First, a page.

Private Health Insurance Takes Roots

The country’s pioneer mutual health initiatives today count over 21,000 subscribers and over FCFA 90 million in premiums in 2014.

Quality health care at low cost is the slogan and vision on many lips in the North West Region. The first of its kind in the country, the initiative, which began in 2004, is an inspiration and alternative to many who cannot afford the high cost of handling their health issues with poverty to blame. In effect, mutual health organisations or cooperatives for quality and low cost services promoted by the North West Regional Fund for Health Promotion (PIG) and the Catholic Church have emerged as a blessing.

The new experience, which covers metropolitan Bamenda, Boyo and Bui Divisions in the North West Region for now, is summed up as a community-based health insurance scheme at the service of its members. It is all about families who contribute annually into a common fund to solve their health problems. The Administrator of the North West Regional Fund for Health Promotion, Dr Richard Fondoh Mbarika, says the mutual health scheme reduces financial barriers to access to quality health care.

The Section Head for Health Promotion and Partnerships, Mildred Kongla Njamnsi, sounds off about the scheme which reimburses 25 per cent, 50 per cent, 75 per cent or nothing at all, depending on the nature of care. On the other hand, HIVAIDS patients receive a maximum of FCFA 30,000 for CD4 Counts and opportunistic infections each year.

The scheme covers amongst others, emergency surgeries, hospitalisations, planned surgeries, deliveries and a special out-patient package that covers consultation fees, laboratory charges and drugs in health facilities with which the scheme keeps memoranda of understanding. It is however a no-go scheme for chronic conditions that require regular consultations.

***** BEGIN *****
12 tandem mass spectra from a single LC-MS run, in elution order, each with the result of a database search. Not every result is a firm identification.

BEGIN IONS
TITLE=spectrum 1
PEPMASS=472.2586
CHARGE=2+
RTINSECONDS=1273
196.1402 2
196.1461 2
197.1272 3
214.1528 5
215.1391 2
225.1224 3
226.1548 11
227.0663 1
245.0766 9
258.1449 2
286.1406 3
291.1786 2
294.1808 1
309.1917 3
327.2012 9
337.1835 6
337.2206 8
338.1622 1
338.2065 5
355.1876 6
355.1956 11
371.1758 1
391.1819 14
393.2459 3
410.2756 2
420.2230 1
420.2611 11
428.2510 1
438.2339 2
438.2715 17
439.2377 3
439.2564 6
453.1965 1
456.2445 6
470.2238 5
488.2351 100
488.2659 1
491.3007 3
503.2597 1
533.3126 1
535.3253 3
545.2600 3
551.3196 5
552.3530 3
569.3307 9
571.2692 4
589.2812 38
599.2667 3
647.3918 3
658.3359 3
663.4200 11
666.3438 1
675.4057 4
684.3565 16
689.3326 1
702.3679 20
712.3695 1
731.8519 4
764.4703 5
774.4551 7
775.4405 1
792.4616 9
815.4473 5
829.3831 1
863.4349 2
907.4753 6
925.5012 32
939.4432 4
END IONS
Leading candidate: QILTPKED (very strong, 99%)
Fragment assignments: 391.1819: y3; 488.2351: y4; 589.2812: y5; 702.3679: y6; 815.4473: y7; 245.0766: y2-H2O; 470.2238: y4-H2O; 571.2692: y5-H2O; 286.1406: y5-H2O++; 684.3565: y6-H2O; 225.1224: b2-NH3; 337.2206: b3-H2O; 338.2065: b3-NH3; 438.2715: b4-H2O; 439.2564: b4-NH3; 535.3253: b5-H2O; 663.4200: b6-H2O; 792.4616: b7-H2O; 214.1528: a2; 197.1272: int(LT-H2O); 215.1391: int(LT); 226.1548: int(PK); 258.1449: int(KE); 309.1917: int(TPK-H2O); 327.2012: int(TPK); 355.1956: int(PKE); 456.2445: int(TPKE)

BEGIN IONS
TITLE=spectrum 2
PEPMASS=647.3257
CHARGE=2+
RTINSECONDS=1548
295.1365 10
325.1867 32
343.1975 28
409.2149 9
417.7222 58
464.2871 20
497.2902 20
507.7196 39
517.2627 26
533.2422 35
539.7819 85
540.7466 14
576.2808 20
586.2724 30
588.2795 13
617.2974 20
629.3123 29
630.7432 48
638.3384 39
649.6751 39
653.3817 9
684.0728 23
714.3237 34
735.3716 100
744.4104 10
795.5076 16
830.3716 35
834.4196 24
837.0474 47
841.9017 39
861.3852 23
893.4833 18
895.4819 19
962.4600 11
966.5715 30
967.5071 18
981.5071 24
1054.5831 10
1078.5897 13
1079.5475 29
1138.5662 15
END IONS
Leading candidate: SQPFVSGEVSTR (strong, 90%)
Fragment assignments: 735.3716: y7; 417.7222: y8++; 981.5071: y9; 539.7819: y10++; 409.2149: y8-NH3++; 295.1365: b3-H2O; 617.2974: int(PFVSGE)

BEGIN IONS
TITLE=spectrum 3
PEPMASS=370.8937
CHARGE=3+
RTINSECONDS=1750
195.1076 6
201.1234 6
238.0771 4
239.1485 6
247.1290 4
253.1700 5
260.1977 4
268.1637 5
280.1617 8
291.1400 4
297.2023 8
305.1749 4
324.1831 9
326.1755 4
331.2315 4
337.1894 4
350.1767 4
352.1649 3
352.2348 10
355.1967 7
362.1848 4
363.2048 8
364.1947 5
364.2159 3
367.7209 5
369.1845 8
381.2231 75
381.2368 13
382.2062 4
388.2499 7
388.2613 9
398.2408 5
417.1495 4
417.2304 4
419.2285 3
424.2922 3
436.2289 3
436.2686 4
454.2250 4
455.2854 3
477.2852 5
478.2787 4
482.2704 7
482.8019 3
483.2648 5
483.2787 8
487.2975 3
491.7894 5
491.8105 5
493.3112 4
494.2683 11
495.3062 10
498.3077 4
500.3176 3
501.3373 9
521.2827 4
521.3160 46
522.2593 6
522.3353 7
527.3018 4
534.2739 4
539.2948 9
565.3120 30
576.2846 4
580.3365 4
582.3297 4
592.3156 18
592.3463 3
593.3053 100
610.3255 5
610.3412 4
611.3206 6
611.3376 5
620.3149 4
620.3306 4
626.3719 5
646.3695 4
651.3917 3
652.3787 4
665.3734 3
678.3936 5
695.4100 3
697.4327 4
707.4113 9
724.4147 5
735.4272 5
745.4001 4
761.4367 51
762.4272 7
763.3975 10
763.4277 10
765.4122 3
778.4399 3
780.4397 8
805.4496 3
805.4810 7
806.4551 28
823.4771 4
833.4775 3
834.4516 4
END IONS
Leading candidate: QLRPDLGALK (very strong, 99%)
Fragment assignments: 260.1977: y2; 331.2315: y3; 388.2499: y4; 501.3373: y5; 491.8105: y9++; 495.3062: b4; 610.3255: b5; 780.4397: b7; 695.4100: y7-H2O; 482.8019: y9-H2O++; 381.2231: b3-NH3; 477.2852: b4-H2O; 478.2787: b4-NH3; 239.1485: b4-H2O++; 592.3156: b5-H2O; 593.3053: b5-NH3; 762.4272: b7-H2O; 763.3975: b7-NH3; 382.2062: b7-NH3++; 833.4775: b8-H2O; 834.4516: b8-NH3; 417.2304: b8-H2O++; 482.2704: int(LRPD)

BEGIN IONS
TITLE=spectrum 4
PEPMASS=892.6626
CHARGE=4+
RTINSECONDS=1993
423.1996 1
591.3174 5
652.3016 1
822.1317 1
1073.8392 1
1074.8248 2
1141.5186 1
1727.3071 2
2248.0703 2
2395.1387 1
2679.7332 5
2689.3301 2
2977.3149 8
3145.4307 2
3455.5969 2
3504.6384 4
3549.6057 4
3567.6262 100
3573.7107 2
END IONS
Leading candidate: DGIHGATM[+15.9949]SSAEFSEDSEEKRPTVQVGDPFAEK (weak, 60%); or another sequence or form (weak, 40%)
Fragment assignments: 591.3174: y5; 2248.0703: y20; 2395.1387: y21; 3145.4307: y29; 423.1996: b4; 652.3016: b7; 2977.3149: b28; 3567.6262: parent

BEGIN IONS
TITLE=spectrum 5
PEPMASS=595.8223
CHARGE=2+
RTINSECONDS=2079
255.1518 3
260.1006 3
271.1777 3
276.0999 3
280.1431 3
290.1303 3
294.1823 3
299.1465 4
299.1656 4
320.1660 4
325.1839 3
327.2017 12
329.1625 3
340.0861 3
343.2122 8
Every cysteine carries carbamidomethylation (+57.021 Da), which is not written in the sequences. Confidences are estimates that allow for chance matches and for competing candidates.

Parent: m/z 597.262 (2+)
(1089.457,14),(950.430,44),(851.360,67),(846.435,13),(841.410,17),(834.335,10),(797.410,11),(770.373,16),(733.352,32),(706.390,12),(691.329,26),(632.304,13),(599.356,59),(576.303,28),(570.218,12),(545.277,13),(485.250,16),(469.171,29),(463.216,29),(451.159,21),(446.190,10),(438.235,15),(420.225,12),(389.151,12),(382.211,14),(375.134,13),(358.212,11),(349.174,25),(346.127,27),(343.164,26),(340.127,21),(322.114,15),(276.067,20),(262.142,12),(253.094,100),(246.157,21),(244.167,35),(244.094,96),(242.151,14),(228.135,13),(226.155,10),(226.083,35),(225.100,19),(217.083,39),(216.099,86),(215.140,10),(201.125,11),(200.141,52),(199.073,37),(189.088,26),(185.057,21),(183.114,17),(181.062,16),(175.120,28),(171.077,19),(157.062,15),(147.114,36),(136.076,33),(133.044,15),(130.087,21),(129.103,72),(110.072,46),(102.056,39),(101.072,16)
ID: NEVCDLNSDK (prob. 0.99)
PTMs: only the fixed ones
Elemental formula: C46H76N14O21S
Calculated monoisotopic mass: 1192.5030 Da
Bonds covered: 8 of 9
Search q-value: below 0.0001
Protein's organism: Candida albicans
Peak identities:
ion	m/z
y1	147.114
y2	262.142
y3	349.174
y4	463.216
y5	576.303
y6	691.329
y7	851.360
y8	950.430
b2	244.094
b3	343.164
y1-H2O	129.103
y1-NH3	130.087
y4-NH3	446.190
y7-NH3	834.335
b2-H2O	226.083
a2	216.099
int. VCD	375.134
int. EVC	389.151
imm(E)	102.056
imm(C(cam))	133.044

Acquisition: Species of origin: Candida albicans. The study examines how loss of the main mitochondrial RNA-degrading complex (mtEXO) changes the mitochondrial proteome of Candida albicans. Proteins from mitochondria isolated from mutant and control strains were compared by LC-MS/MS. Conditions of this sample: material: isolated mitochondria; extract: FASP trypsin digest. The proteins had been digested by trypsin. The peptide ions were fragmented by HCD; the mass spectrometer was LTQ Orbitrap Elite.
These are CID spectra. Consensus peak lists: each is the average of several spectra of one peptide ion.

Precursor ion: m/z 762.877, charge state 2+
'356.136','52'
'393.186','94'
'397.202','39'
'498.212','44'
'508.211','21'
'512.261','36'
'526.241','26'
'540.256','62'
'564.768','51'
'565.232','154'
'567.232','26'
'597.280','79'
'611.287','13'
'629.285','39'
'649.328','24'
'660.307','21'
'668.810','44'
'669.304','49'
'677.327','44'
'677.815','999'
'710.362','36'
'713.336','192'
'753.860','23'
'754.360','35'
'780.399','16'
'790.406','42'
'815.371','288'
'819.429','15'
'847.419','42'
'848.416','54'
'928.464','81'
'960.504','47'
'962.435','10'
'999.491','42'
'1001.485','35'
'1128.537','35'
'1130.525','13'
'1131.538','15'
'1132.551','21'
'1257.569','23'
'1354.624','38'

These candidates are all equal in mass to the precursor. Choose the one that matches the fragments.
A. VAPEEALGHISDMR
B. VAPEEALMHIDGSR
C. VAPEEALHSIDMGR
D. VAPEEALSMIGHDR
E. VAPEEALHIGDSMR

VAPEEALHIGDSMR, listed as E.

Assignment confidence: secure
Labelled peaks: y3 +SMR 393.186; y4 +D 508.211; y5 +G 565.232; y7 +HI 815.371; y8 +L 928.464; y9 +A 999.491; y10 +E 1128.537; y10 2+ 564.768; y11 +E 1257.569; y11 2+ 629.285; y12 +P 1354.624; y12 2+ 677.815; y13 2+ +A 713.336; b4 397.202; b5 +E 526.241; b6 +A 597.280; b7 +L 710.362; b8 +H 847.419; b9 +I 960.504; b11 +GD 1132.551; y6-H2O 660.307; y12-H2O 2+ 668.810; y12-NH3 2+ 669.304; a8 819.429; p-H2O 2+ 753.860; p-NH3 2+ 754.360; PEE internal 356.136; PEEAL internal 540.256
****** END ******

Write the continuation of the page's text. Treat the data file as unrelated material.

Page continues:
Beneficiaries are families who pay annual contributions for at least four members. Mildred Kongla Njamnsi told Cameroon Tribune that the Kumbo Mutual Health Cooperative leads the scheme with 3,890 beneficiaries worth FCFA 33.5 million from the total regional FCFA 40.3 million contributions by about 9,000 members in 2014.

Still last year, the Boyo Mutual Health Cooperative collected FCFA 17.4 million in premiums while FCFA 8.2 million was spent on bills for 1,270 members. The Bamenda Mutual Health Organisation spent FCFA 3.1 million on bills for 335 members from contributions of FCFA 8.2 million for the same year.

Conceived and launched by the then German International Cooperation (GTZ), now GiZ, in 2004, the scheme later became the product of the North West Regional Fund for Health Promotion. Staring the scheme in the face is skepticism by some who are yet to see the government stand by it. Away from that it faces resistance from some staff of public hospitals who see the scheme as a speed brake to their clandestine, fraudulent and corrupt business in drugs.

Away from the Regional Fund for Health Promotion, the seven-year-old Bamenda Ecclesiastical Province Health Assistance scheme (BEPHA) helps members to pool health risks to be able to pay hospital bills. This is how with little or no money, members receive health care. It is about charity and solidarity with emphasis on primary health care, which covers para-clinical tests, outin-patient consultations and drugs.

Others are hospitalisation, deliveries, planned and unplanned surgery operations. The exemptions include tertiary and non-clinically-motivated services. BEPHA sounds off with some 12,784 members in the North West with Rev. Fr. Joseph Ateh as the Coordinator. Members contribute FCFA 4,000 annually, with premiums in last year standing at over FCFA 51.1 million.

Source : Cameroon Tribune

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